It’s crazy-making to consider all the money you’ve spent on toys (more than you’d like to admit, if you’re anything like us) and then how little some of those toys get played with. But consider how your little feels when she goes in her playroom – toys all shoved in a giant chest, crayons buried in a drawer underneath who knows what, play table covered in crap. It’s the way you feel cooking in a kitchen with sticky counters and a sink full of dirty dishes. No wonder they constantly want new toys. Wouldn’t you want a new kitchen?
It doesn’t have to be that way!! Megan Schiller, founder of The Art Pantry, is a master at transforming uninspired play spaces into magical rooms or nooks kids love and USE. You send her photos of your sad playspace and your budget for new purchases, she uses her eye for design, serious organizing skills, and career in early childhood education to whip you up a custom floor plan, a Pinterest board of new purchases, and detailed instructions. Need proof it works? See before and after photos.
Here are 5 of Megan’s tips that you can do now to get your kids off the iPad and into the playroom.
#1: Design Matters
Design affects mood and productivity: What if every time you made dinner, you had to dig through a huge box of cooking tools to find a spatula? This same idea applies to children’s playrooms. When you create a space that is easily accessible, organized, and aesthetically pleasing, your child will feel at ease and ready to get to work.
#2: Keep It Simple
Kids get overwhelmed by too many choices. If you have a lot of toys, minimize what you have on display by storing away the excess, and rotate them in when your child seems bored – your toddler will likely think he just scored a new toy! And guess what? Less stuff in your play space means less to clean up.
#3: Bins, Bins, Bins
When you add up the cost of storage bins and other organizers, it can be surprisingly expensive. But when you see how much of a difference they make in organizing your space, they are well worth the investment. (And if you follow tip #2, you won’t need to purchase too many.) When shopping for storage bins, find containers that fit your space well and keep your supplies organized (Perch is brilliant for making art supplies accessible and neat). To create a soothing space, look for bins that are similar in color or material, so they don’t add too much visual clutter – toys, art supplies, and your child’s work already bring enough color.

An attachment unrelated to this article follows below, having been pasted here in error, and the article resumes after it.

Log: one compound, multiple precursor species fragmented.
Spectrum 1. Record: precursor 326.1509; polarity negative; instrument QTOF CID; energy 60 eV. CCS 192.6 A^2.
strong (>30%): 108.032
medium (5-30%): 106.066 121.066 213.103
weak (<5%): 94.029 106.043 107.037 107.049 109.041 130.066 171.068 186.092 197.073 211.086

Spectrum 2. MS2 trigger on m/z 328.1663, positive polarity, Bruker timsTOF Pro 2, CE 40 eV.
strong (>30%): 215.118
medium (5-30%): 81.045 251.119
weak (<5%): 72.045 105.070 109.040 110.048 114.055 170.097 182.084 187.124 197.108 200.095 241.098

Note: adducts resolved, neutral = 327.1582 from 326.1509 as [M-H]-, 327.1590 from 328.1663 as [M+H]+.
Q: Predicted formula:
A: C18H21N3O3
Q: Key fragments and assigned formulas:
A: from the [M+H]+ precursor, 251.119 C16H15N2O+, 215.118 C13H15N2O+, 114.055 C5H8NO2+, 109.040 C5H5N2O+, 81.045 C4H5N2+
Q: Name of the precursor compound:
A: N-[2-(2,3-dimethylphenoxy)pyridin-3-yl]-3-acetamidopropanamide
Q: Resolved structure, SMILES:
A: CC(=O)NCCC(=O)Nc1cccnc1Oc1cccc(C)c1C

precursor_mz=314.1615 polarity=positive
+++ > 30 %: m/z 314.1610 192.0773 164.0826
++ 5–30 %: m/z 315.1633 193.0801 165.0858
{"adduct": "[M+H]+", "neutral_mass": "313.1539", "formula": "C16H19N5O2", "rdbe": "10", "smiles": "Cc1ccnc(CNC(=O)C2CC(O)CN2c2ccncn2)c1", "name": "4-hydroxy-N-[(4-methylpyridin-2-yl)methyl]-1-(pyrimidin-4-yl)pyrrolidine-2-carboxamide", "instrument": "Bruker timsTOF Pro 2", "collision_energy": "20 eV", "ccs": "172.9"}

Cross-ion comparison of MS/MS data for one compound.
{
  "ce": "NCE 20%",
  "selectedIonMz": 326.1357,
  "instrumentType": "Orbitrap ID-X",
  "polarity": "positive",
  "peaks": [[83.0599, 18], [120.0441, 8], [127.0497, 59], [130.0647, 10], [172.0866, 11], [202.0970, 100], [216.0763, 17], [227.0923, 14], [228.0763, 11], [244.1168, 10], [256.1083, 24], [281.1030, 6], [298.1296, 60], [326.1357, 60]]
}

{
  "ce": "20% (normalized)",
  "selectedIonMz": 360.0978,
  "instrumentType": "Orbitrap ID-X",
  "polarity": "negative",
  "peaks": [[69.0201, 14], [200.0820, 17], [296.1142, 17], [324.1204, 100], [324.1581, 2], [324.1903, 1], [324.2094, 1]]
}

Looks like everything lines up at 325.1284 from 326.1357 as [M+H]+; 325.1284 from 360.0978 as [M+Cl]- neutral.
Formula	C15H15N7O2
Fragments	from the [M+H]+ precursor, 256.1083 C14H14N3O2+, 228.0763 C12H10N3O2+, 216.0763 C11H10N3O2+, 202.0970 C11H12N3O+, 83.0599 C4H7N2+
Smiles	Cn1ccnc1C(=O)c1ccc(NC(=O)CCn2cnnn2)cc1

#4: Don’t Forget Art!
Many parents shy away from having art supplies accessible because they’re afraid their child might wreak havoc on the walls or furniture. But children who are allowed to independently explore art materials will gain creative confidence and learn how to use them appropriately much faster than those who are restricted. So start small with toddler-friendly supplies like washable markers, crayons, stamps, stickers, and paper. As they get older, introduce new supplies like washable paints, play-dough, scissors, and tape.
#5: Set Up Invitations To Play
Encourage your child to play in new and intriguing ways by setting up “invitations to play,” otherwise known as prompts or provocations – this helps kids get focused and encourages new ways of exploring familiar materials. This is easier than it sounds! Here are a few examples:
- Set up a small block tower and place various building materials next to it so your kid can expand the scene.
- Set up a tea party with stuffed animals in a circle on the rug.
- Set out a few interesting materials on a table or tray for your little to explore.
- Set up the scenes while your child is asleep. He may be so excited to find them in the morning, that he’ll actually let you sleep in.
We said maybe.